Action is what sets originals apart from others with great ideas. Originals often engage in the act of creative destruction, as doing things differently often requires demolishing the old way of doing things. This may lead you to the idea that originals can be ruthless risk-takers. In fact, they balance risk out with security. or example, entrepreneurs are known for taking risks to launch their original ideas, but very successful entrepreneurs like Steve Jobs of Apple and the Google founders Larry Page and Sergey Brin have put their eggs in different baskets for years. Balancing risks in different portfolios allows room for originality. To be original in one area, you need emotional and social stability in others. This balance doesn’t mean being moderate in everything. It means taking extreme risks on one end and being extremely cautious on another.
Another myth that Grant wipes off the table is that the lack of originality is caused by the lack of novel ideas. Instead, it’s a matter of poor idea selection. It’s difficult to predict the success of novel ideas. You may know that one way to have original ideas is to have many ideas. But how can you forecast if an idea will become successful? Not through self-evaluation, as research shows that we overestimate our own ideas. Not through management, since managers are often risk averse. Nor through pilots, because the public needs time to get used to novel and unknown ideas. The best way is to get feedback from other creators in your domain. Ask different people in your domain to get diverse feedback.
As previously stated, it’s a smart move for originality’s sake to take time for idea generation. Waiting also proves to be an important survival strategy when marketing new products and services. We often hear how important it is to stay ahead of competition, but research shows that’s untrue. Historically, pioneers that have been the first to enter the market were six times more likely to fail than the slower-launching settlers who have entered the market created by the pioneers. This is because the latter could make investments that the market wasn’t ready to support in the times of the former.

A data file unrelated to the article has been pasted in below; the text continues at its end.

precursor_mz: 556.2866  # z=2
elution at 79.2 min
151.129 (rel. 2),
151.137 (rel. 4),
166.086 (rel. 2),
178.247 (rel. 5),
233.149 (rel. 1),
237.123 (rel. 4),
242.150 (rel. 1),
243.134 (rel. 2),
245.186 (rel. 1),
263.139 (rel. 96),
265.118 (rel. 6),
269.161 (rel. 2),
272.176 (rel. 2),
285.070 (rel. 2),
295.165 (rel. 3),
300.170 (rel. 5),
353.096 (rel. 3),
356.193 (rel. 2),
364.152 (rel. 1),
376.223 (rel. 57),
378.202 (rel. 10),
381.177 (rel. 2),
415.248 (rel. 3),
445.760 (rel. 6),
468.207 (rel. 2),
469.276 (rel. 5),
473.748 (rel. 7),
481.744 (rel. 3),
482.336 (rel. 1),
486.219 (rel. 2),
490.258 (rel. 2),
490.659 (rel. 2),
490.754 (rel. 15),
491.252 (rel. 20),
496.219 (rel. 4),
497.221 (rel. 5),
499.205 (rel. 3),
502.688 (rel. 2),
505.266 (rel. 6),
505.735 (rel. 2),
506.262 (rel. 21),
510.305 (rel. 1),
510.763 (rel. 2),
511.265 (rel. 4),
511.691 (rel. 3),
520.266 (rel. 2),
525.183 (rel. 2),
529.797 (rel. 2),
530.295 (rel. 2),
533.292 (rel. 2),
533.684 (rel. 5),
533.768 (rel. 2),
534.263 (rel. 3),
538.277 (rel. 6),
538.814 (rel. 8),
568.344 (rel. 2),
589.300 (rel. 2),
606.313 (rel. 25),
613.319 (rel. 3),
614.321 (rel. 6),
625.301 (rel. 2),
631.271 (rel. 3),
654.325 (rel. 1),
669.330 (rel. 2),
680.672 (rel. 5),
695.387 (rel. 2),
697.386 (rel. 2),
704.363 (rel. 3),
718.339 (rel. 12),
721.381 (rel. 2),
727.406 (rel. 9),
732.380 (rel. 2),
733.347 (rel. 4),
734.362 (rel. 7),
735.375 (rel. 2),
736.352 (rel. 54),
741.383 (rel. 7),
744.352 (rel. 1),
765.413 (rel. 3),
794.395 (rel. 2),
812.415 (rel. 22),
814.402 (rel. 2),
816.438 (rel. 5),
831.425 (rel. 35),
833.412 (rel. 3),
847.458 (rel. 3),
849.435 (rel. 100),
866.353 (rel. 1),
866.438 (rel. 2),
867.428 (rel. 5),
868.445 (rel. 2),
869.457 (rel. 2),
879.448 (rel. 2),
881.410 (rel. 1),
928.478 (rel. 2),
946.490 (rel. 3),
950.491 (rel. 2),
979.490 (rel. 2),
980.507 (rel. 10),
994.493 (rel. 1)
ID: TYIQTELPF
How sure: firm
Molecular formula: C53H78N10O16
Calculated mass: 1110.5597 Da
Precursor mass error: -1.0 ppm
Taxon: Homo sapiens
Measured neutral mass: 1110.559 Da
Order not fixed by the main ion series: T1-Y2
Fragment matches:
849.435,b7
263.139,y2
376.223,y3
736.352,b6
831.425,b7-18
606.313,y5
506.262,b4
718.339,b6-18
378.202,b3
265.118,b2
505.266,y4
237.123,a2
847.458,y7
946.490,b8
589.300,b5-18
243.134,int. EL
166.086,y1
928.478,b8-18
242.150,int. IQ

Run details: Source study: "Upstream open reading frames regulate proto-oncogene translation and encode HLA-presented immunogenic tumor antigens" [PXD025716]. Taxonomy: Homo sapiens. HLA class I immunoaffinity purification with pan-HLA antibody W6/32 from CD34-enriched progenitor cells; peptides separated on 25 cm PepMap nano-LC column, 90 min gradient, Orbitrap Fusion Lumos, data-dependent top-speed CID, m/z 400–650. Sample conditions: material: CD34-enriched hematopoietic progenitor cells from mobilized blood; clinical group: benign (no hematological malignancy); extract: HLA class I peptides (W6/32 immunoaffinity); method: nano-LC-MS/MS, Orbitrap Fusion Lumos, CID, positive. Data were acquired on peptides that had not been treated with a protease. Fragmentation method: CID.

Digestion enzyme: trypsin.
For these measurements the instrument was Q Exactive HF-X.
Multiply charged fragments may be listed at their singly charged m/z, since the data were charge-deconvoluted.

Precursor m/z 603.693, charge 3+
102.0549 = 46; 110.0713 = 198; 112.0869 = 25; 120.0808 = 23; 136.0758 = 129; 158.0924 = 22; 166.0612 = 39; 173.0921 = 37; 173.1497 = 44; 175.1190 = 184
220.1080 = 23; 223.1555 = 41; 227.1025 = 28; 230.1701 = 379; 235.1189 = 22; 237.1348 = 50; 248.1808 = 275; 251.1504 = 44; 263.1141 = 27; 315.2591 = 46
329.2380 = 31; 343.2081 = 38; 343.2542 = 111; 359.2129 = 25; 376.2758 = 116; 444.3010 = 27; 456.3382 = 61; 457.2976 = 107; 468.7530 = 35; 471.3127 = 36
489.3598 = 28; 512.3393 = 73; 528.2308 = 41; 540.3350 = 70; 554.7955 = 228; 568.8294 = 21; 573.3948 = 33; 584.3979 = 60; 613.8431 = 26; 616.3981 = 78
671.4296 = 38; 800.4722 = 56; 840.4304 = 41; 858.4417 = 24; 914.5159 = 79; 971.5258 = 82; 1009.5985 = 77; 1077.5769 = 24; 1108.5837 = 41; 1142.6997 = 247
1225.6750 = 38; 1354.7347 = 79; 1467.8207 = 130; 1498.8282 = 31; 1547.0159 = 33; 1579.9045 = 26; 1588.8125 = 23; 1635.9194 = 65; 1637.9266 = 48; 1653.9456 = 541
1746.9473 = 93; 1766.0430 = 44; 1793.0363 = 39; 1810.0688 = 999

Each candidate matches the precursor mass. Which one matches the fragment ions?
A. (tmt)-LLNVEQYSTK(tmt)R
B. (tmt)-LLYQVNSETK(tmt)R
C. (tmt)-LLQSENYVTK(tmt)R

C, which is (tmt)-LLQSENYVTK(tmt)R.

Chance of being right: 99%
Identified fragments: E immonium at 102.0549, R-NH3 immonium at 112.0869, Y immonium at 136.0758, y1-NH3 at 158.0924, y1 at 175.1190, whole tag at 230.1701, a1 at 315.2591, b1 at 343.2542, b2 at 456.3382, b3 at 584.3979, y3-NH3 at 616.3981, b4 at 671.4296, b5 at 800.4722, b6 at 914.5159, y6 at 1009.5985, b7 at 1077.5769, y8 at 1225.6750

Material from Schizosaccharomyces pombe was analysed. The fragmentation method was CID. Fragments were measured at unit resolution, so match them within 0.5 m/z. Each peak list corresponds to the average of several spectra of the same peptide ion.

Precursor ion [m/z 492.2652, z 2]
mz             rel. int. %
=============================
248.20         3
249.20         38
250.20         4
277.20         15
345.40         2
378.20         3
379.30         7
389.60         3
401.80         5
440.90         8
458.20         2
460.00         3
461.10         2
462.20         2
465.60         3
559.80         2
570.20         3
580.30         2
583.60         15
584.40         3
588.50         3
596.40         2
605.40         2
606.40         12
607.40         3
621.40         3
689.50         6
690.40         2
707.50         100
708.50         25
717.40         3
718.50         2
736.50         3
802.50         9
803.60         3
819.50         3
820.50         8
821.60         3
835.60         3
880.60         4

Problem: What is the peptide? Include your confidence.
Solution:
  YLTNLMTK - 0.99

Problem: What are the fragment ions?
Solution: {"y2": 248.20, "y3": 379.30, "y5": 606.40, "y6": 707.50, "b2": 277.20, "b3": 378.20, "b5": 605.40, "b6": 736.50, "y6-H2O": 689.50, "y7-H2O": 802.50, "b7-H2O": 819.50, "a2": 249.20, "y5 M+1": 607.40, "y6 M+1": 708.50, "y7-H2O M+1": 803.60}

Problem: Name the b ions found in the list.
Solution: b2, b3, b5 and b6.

In the second part of the book Grant shifts from individuals to groups. Along with effective communication strategies to help original ideas get embraced, and tips on creating allies (particularly with your “frenemies”), Grant warns about the danger of groupthink, the enemy of originality. Ray Dalio, CEO of the Bridgewater Investment Company, does everything in his power to avoid groupthink. Bridgewater promotes radical transparency to get the best ideas on the table for everybody to challenge. Where most leaders don’t want their employees to bring them problems, but instead encourage solutions, Dalio wants his employees to approach him with challenges, diagnose them, share their reasoning and explore the causes and solutions. A believability score system guards the quality of the problem solving.
The book has many more inspiring examples that help my ambition. Like Martin Luther King, Jr., I have a dream. Mine is to dissect my own originality and use the building blocks to help others unleash their originality. Grant helped me get a better insight in myself. Now it’s my turn to help others gain insight in what it takes for them to be original.
Anneke Veenendaal-de Kort is a master student at the International Center for Studies in Creativity at SUNY Buffalo State. Anneke holds a Master in communications in The Netherlands where she lives and works as a communications consultant. Anneke’s drive is to design inspiring communications concepts to move people to move their organization towards new, innovative or just inspiring goals. Before starting her Master, Anneke wrote and published a management cookbook with tasty recipes for creative communications in change.